Political experts say the ongoing property tax debate is not at the forefront of most Texans’ minds; however, they expect this to change the further the Legislature gets into this special session without any agreement.
“The longer this drags on, and the more that Republican leadership fails to pass property tax relief, the more aware and disappointed Texas voters are going to be,” said Mark Jones, professor of political science at Rice University.
The second special session kicked off last week with both chambers at yet another impasse backing different legislation. The House passed a proposal in committee identical to the last session's final bill. The Senate approved a new measure similar to its previous one but included an amendment providing temporary supplemental payments to teachers across school districts.
Jones said this was not a promising start and instead signaled that both sides still appeared to be dug in on what they wanted.
Brandon Rottinghaus, political science professor at the University of Houston, said this is nothing new as the public sees the “Big Three” – Governor Greg Abbott, Lieutenant Governor Dan Patrick and House Speaker Dade Phelan – fight or team up with one to oust out the other.
Rottinghaus said the majority of the public's attention is divided on the the looming Senate trial for suspended Texas Attorney General Ken Paxton and the potential special session over school choice – Abbott’s main legislative priority.
However, he said more people are noticing the leaders’ approaches to arguing publicly, instead of mainly behind closed doors as they typically do and that discussions unexpectedly spilled into additional sessions, “Everyone’s looking for the outcome they prefer, and time is short. That’s a recipe for friction,” Rottinghaus said.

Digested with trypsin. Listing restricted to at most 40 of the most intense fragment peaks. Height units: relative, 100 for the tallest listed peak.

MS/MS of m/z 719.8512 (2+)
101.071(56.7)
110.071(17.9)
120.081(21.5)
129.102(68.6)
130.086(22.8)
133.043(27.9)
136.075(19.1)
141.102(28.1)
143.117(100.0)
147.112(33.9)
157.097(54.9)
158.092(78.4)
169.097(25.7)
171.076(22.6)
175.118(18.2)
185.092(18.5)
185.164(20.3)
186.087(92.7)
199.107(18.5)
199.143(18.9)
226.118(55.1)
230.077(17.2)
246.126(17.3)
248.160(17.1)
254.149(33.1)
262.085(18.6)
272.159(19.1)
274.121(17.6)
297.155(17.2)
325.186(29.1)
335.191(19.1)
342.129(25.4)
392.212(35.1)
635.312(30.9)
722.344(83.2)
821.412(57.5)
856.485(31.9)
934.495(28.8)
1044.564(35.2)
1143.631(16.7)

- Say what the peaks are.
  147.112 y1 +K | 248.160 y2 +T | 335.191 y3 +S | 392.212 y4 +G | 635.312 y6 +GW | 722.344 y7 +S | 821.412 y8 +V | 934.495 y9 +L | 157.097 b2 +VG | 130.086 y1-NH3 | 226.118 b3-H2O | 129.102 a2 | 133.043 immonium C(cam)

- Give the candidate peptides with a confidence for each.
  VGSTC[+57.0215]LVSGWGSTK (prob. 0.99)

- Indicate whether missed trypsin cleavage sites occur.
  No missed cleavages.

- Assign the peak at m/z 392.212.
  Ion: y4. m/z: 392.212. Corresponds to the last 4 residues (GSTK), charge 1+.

Additionally, Abbott’s inability to act earlier and more quickly to mitigate the House and Senate’s differences is also not reflecting well on the lawmakers' ability to govern, “This is drawn on politically longer than beneficial for anybody, so there’s an incentive to get it done,” he said.
Rottinghaus said Republican leaders want to avoid any crossover into the Senate race in 2024, especially as these arguments are just precursors to those that are to come while hashing out the possibility of school choice and determining the status of Paxton’s political future.
Bob Stein, professor of political science at Rice University, said most voters side in the debate with whoever they like politically, with a majority backing the Lieutenant Governor – who is proposing a plan that favors the average homeowner over business owners.
He said the real pressure will come from the public closer to September – if a compromise is not reached – when the deadline to get Patrick’s homestead exemption increase on the November ballot will approach.
At this point, he expects the House to come back and ask for more help for small businesses and more compression, with less of an increase to the homestead exemption. But this would mean that the House would also have to find a way to compromise with the Senate.
“The speaker and lieutenant governor need to be able to speak with one another. Right now, it’s like when parents get divorced, and they fight, but they haven’t moved out yet,” Stein said.
Jones said he does not anticipate a need for Abbott to call a third special session, as he agrees the ball is now in the House’s court after the Senate’s last proposal.
“The Senate proposed a relatively sound compromise – at least a starting point – so far, neither the speaker nor the governor has appeared interested,” he said. “This debate and all the conversations going on now among these leaders should have been occurring earlier, such that this should have been a cakewalk during the regular session.”